Social media have become an increasingly important tool for college coaches and administrators to connect with fans, alumni, and recruits. However, despite their increasing prevalence, it is not well understood which factors may contribute to the reach and popularity in social media of high-profile figures such as coaches and athletic directors. Using Football Bowl Subdivision head football coaches and the popular social-media platform Twitter, this case study sought to explore the potential influence of on-field performance on coaches’ popularity in social media. Among the results is the finding that the most influential factor is the football program’s prestige (long-term success), while the coach’s on-field success and the size of the school’s fan base are of lesser importance. Given the increasing influence of social media in intercollegiate athletics, the case study’s results feature several important considerations for administrators seeking to use social-media platforms to increase the reach of their athletic programs.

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Galen Clavio, Lauren M. Burch and Evan L. Frederick

The purpose of this study was to employ systems theory to analyze the social network of a Big Ten football team’s Twitter community. An identifiable network was found among the observed actors (N = 139), with fan accounts composing the largest percentage of the network. The number of observed reciprocal interactions was low, only 11.8% of the interactions and only 21.5% of the nodes. Traditionalmedia accounts frequently interacted with other media accounts, while fans interacted primarily with other fans. Overall, nontraditional-media accounts’ users were most focused on interactivity. Team-related accounts were almost nonexistent in the interactive network. A systems-theory-based network was found in terms of input, transformation, and output components. The feedback loop was the weak link in the network, indicating a possible lack of importance of direct feedback in Twitter social networks.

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Michael L. Naraine and Milena M. Parent

The purpose of this study was to examine sport organizations’ social-media activity using an institutional approach, specifically, to investigate the main themes emanating from Canadian national sport organizations’ (CNSOs) social-media communication and the similarities and differences in social-media use between the CNSOs. An exploratory qualitative thematic analysis was conducted on 8 CNSOs’ Twitter accounts ranging from 346 to 23,925 followers, with the number of tweets varying from 219 to 17,186. Thematic analysis indicated that CNSOs generally used tweeting for promoting, reporting, and informing purposes. Despite the organizations’ differing characteristics regarding seasonality of the sport, Twitter-follower count, total number of tweets, and whether the content was original or retweeted, themes were generally consistent across the various organizations. Coercive, mimetic, and normative isomorphic pressures help explain these similarities and offer reasons for a lack of followership growth by the less salient CNSOs. Implications for research and practice are provided.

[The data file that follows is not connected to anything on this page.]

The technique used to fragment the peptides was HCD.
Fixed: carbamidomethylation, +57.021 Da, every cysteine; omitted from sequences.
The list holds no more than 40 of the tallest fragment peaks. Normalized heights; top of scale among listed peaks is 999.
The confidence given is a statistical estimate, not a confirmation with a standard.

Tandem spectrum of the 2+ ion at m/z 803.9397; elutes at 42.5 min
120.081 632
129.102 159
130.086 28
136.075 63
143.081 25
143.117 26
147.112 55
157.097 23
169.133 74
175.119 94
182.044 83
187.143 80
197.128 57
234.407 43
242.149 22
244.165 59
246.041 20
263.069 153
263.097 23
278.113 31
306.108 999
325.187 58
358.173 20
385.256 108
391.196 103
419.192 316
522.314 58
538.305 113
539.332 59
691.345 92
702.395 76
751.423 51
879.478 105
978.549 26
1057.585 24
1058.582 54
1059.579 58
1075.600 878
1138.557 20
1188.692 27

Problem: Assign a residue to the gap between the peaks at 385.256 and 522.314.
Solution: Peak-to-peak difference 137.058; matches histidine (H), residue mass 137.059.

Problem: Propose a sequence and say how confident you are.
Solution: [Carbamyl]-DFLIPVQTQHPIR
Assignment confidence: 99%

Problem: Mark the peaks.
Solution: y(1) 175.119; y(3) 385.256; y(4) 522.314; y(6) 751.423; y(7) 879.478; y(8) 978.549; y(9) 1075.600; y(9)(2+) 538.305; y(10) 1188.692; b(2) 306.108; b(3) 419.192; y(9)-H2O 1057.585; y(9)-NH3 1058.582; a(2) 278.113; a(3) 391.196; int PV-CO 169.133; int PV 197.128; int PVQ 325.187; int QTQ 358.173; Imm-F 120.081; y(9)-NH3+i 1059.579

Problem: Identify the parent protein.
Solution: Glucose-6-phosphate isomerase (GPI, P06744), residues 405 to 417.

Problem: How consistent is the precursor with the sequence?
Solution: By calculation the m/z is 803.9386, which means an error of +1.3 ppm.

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Megan B. Shreffler, Meg G. Hancock and Samuel H. Schmidt

Unlike traditional media, which frames female athletes in sexualized manners and in socially accepted roles such as mothers and girlfriends, user-controlled social-media Web sites allow female athletes to control the image and brand they wish to portray to the public. Using Goffman’s theory of self-presentation, the current study aimed to investigate how female athletes were portraying themselves via their Twitter avatar pictures. A total of 207 verified Twitter avatars of female athletes from 6 sports were examined through a content analysis. The avatars from each player were coded using the following themes: athlete as social being, athlete as promotional figure, “selfie,” athletic competence, ambivalence, “girl next door,” and “sexy babe.” The results revealed that athletic competence was the most common theme, followed by selfie and athlete as social being. Thus, when women have the opportunity to control their image through social media they choose to focus on their athletic identities.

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Annelore Deprez, Peter Mechant and Tim Hoebeke

Literature states that incorporating social media as a journalistic tool in news reporting generates opportunities for journalists to not only dialogue with the audience but also to publish, to seek information, and to profile themselves or their organizations. This study broadens the empirical data on the journalistic use of social media, more specifically Twitter, by sports journalists in Flanders. A multimethod research approach was used to examine the content of tweets, the followings, and the profiles of the sports journalists. Results show that almost half of the sports journalists have a Twitter account, just over a third of them actively post tweets, and Twitter serves predominantly as an information source to learn more about athletes and their teams. Journalists also publish and communicate on Twitter and to a lesser extent use Twitter to interact with their audience. The study also reveals that Twitter is rarely used as a profiling tool for self-presentation.